Five funds to help you invest in a new Europe
Growth stocks are a much bigger part of European markets than many investors realise. These five funds will help you buy in.
Investors sometimes use national stockmarkets as a shorthand for their views about a country, but that doesn’t mean that a given market tells you much about the domestic economy. Take the FTSE 100. It’s the key UK equity index but it’s full of firms that don’t do a huge amount of business in Britain. It’s just a collection of companies that happen to be listed in London. The same is true for many European markets and for regional indices such as MSCI Europe.
That matters because markets get hooked on narratives, and the dominant one today is that the US means growth, while Europe is boring (if cheap). These narratives are hard to dislodge, but over time they can decline in usefulness. This might be the case in Europe, according to a recent report from analysts at Morgan Stanley. They argue that European markets are changing, with new sectors becoming more important.
Some of the highlights really stand out. The biggest sector in Europe? Banks or energy stocks? No – healthcare and especially pharmaceuticals. Technology stocks account for about 8% of the value of the MSCI Europe index, on a par with banks, which have halved in importance since 2010. Energy has also shrunk, to under 5%.
Or if we go by countries, Germany is hugely important – but not the conventional story of engineering giants hooked on China. The largest sector in the MSCI Germany index is technology (16%), with healthcare on 12%. Meanwhile, Denmark and The Netherlands are far more important to the European markets than either Italy or Spain. In fact Denmark has been the best-performing country in Europe over the last decade, driven by healthcare.
Of course, if we look at the current situation, the picture is mixed. On the plus side, the European Union is finally providing more bloc-wide fiscal safety nets, which could make a huge difference in the long term. On the negative side, while Europe seemed to be making a better job of controlling coronavirus until a few weeks ago, that’s now clearly evolving for the worse. Expect more short-term market weakness.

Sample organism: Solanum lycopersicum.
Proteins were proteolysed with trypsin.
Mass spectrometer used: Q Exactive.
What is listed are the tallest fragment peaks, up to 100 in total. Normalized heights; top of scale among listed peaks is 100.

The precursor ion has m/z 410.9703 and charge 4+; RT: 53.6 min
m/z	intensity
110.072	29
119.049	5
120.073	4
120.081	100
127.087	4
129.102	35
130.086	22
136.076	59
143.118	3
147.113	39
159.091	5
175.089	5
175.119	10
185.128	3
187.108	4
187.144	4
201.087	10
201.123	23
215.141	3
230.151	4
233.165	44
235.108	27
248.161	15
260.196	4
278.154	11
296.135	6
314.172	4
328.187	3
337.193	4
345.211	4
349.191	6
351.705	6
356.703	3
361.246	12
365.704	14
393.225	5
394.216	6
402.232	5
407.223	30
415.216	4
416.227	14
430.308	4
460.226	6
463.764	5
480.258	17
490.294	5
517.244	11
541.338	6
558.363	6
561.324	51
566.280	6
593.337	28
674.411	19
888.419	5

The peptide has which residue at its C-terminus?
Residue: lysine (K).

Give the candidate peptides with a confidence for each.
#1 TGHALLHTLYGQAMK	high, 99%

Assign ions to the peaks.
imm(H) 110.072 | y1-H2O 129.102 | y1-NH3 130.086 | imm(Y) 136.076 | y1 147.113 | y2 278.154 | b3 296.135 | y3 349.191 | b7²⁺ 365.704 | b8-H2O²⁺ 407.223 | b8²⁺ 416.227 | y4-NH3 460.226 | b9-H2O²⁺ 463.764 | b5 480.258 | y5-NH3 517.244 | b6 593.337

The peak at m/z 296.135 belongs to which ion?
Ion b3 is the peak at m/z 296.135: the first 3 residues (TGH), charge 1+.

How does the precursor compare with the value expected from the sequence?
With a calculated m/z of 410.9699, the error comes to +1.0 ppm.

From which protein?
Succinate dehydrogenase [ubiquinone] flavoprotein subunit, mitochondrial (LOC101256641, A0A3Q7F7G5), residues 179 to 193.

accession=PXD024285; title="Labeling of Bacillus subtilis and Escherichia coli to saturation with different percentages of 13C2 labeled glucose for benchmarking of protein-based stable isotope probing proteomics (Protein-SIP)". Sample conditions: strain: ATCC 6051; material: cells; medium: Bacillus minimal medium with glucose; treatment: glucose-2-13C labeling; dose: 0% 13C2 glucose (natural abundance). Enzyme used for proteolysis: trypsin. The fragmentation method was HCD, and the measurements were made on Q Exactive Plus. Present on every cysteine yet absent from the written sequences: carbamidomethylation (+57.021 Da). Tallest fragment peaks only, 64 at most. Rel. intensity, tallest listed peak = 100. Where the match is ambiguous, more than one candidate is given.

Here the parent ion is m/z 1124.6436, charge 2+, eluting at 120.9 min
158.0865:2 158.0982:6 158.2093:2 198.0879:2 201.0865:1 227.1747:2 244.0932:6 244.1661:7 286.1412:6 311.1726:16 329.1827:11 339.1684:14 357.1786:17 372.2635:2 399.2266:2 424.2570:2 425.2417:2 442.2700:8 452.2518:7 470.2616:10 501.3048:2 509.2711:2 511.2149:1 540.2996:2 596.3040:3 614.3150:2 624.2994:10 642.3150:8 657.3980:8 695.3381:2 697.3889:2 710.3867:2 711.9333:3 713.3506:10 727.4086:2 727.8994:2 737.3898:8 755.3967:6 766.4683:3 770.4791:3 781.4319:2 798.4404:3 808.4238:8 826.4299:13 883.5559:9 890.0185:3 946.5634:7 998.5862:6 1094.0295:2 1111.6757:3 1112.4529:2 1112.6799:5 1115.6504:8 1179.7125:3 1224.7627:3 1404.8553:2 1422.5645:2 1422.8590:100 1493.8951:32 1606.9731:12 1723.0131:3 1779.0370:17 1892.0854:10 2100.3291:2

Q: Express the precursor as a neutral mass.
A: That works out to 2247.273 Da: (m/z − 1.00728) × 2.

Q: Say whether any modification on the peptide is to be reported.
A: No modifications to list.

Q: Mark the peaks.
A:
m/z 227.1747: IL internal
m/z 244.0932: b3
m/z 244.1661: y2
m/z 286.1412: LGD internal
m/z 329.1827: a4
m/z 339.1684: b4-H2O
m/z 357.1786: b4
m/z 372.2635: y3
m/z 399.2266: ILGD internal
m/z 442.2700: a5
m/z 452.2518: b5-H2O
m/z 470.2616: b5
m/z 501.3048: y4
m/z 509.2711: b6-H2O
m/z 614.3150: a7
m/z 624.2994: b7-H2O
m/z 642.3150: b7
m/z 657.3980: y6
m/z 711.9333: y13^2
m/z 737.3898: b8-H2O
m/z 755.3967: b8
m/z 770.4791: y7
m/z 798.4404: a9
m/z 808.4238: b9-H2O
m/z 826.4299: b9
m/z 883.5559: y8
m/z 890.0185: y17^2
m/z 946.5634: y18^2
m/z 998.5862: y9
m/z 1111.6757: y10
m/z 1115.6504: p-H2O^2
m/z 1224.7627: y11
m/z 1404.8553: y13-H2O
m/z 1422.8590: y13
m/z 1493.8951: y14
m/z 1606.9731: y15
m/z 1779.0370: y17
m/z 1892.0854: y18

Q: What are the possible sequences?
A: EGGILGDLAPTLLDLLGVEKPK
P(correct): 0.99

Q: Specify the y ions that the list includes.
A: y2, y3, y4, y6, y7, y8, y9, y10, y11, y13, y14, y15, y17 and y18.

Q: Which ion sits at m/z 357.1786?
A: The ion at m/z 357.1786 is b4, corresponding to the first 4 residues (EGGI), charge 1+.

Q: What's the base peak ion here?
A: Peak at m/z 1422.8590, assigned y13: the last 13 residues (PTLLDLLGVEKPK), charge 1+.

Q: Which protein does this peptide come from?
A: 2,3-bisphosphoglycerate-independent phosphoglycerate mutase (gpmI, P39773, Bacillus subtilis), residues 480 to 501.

Investing for growth
Still, if you want to invest in the region, there’s an excellent list of first-rate funds. These include the Baillie Gifford European Growth (LSE: BGEU), which is typical of the growth-investing style of this fund house. Top holdings include Prosus (more on which shortly), Zalando (online fashion) and IMCD (speciality chemicals and foodstuffs). BlackRock Greater Europe (LSE: BRGE) has big holdings in popular growth sectors including drugs giant Novo Nordisk, Sika (a specialist chemicals business), publisher Relx and B2B tech giant SAP. I’d also highlight the BlackRock European Dynamic Fund, which has a similar strategy and profile to the investment trust. But my own personal favourite is Montanaro European Smaller Companies Trust (LSE: MTE), which invests in a growth-orientated mix of smaller businesses (disclosure: Merryn Somerset Webb, MoneyWeek’s editor-in-chief, is a non-executive director of this trust).
There’s also my parting thought, Prosus (Amsterdam: PRX). This is a weird beast. It’s the Dutch-listed international assets division of South African media firm Naspers, which is a first-rate venture capitalist that made huge profits investing in Chinese internet giant Tencent many years ago. But it is no one-trick pony: its portfolio of investments is second to none for a business listed on the public markets. You’ve got stakes in everything from familiar names such as Autotrader, Mail.Ru and Delivery Hero through to a very diversified portfolio of newer businesses. The shares trade at a big discount to the portfolio valuation, but you get a really compelling set of businesses across different sectors, all for a very reasonable price.
Tech’s growing clout in Europe
In Europe, the technology sector has surpassed the value of banks for the first time, reports the Financial Times. Ten years ago, tech accounted for just 4% of the MSCI EMU index, compared to 24% for banks, according to Morgan Stanley. Yet low interest rates have weighed on bank profitability, and the sector has tumbled by a third this year. Meanwhile, European tech stocks have advanced 11% in 2020. Hence the Refinitiv Europe technology index is now worth more (€842bn) than the banks (€822bn). A bias towards “legacy” industries such as banks has been a “significant driver” of the European market’s underperformance “over the last decade”, says Morgan Stanley. Yet with tech rising, things are changing on these bourses.